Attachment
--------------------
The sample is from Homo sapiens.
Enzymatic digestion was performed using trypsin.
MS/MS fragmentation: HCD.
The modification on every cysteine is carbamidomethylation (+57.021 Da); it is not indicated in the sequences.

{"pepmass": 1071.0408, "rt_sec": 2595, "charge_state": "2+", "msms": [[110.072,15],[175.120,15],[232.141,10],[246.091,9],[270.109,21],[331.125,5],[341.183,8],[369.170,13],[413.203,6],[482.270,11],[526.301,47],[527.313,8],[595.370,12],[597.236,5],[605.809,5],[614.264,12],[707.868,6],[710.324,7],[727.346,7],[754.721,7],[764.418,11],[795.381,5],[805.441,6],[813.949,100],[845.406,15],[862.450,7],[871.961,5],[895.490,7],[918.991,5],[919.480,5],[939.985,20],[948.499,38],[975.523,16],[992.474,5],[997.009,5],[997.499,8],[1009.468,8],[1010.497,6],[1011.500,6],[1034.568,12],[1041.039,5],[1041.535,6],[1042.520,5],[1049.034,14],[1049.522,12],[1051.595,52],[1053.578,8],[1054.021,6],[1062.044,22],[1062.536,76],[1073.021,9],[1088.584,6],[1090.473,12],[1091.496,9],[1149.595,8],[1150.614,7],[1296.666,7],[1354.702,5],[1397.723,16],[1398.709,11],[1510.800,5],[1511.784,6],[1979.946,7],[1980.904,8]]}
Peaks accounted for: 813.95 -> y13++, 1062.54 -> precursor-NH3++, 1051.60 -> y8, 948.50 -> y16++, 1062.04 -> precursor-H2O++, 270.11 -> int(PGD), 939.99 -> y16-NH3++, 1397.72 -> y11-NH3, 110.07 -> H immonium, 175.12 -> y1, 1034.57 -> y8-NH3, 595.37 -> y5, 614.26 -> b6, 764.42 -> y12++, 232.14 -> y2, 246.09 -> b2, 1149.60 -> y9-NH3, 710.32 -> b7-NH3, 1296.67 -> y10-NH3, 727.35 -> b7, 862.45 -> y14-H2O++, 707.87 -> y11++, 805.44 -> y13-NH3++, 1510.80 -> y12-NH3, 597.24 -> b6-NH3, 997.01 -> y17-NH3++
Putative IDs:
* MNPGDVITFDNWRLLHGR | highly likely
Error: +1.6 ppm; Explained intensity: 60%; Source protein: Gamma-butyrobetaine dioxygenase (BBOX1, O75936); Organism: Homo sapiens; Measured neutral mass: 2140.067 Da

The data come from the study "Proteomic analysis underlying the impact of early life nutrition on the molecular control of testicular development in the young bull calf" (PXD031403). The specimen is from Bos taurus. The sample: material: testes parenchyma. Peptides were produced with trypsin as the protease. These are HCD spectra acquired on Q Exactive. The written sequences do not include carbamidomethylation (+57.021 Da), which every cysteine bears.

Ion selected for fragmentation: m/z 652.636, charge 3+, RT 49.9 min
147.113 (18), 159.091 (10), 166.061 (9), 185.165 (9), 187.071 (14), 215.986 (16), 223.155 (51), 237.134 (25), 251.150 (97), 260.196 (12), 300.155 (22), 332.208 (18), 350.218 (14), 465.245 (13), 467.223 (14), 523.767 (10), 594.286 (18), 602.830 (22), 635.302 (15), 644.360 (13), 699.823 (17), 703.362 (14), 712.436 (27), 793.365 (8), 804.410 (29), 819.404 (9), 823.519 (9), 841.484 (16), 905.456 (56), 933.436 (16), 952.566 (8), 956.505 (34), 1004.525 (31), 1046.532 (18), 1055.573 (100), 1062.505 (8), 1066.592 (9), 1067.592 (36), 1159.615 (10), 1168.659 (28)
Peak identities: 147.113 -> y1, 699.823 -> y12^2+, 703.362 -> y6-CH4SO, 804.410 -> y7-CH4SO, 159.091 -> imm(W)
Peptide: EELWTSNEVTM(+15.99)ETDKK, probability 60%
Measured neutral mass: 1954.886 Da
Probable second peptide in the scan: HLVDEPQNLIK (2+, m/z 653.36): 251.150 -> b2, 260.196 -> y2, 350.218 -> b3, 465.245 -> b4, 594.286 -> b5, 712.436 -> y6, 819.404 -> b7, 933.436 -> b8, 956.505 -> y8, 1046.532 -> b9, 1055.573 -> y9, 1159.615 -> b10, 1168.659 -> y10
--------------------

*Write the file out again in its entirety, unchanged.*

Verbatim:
The sample is from Homo sapiens.
Enzymatic digestion was performed using trypsin.
MS/MS fragmentation: HCD.
The modification on every cysteine is carbamidomethylation (+57.021 Da); it is not indicated in the sequences.

{"pepmass": 1071.0408, "rt_sec": 2595, "charge_state": "2+", "msms": [[110.072,15],[175.120,15],[232.141,10],[246.091,9],[270.109,21],[331.125,5],[341.183,8],[369.170,13],[413.203,6],[482.270,11],[526.301,47],[527.313,8],[595.370,12],[597.236,5],[605.809,5],[614.264,12],[707.868,6],[710.324,7],[727.346,7],[754.721,7],[764.418,11],[795.381,5],[805.441,6],[813.949,100],[845.406,15],[862.450,7],[871.961,5],[895.490,7],[918.991,5],[919.480,5],[939.985,20],[948.499,38],[975.523,16],[992.474,5],[997.009,5],[997.499,8],[1009.468,8],[1010.497,6],[1011.500,6],[1034.568,12],[1041.039,5],[1041.535,6],[1042.520,5],[1049.034,14],[1049.522,12],[1051.595,52],[1053.578,8],[1054.021,6],[1062.044,22],[1062.536,76],[1073.021,9],[1088.584,6],[1090.473,12],[1091.496,9],[1149.595,8],[1150.614,7],[1296.666,7],[1354.702,5],[1397.723,16],[1398.709,11],[1510.800,5],[1511.784,6],[1979.946,7],[1980.904,8]]}
Peaks accounted for: 813.95 -> y13++, 1062.54 -> precursor-NH3++, 1051.60 -> y8, 948.50 -> y16++, 1062.04 -> precursor-H2O++, 270.11 -> int(PGD), 939.99 -> y16-NH3++, 1397.72 -> y11-NH3, 110.07 -> H immonium, 175.12 -> y1, 1034.57 -> y8-NH3, 595.37 -> y5, 614.26 -> b6, 764.42 -> y12++, 232.14 -> y2, 246.09 -> b2, 1149.60 -> y9-NH3, 710.32 -> b7-NH3, 1296.67 -> y10-NH3, 727.35 -> b7, 862.45 -> y14-H2O++, 707.87 -> y11++, 805.44 -> y13-NH3++, 1510.80 -> y12-NH3, 597.24 -> b6-NH3, 997.01 -> y17-NH3++
Putative IDs:
* MNPGDVITFDNWRLLHGR | highly likely
Error: +1.6 ppm; Explained intensity: 60%; Source protein: Gamma-butyrobetaine dioxygenase (BBOX1, O75936); Organism: Homo sapiens; Measured neutral mass: 2140.067 Da

The data come from the study "Proteomic analysis underlying the impact of early life nutrition on the molecular control of testicular development in the young bull calf" (PXD031403). The specimen is from Bos taurus. The sample: material: testes parenchyma. Peptides were produced with trypsin as the protease. These are HCD spectra acquired on Q Exactive. The written sequences do not include carbamidomethylation (+57.021 Da), which every cysteine bears.

Ion selected for fragmentation: m/z 652.636, charge 3+, RT 49.9 min
147.113 (18), 159.091 (10), 166.061 (9), 185.165 (9), 187.071 (14), 215.986 (16), 223.155 (51), 237.134 (25), 251.150 (97), 260.196 (12), 300.155 (22), 332.208 (18), 350.218 (14), 465.245 (13), 467.223 (14), 523.767 (10), 594.286 (18), 602.830 (22), 635.302 (15), 644.360 (13), 699.823 (17), 703.362 (14), 712.436 (27), 793.365 (8), 804.410 (29), 819.404 (9), 823.519 (9), 841.484 (16), 905.456 (56), 933.436 (16), 952.566 (8), 956.505 (34), 1004.525 (31), 1046.532 (18), 1055.573 (100), 1062.505 (8), 1066.592 (9), 1067.592 (36), 1159.615 (10), 1168.659 (28)
Peak identities: 147.113 -> y1, 699.823 -> y12^2+, 703.362 -> y6-CH4SO, 804.410 -> y7-CH4SO, 159.091 -> imm(W)
Peptide: EELWTSNEVTM(+15.99)ETDKK, probability 60%
Measured neutral mass: 1954.886 Da
Probable second peptide in the scan: HLVDEPQNLIK (2+, m/z 653.36): 251.150 -> b2, 260.196 -> y2, 350.218 -> b3, 465.245 -> b4, 594.286 -> b5, 712.436 -> y6, 819.404 -> b7, 933.436 -> b8, 956.505 -> y8, 1046.532 -> b9, 1055.573 -> y9, 1159.615 -> b10, 1168.659 -> y10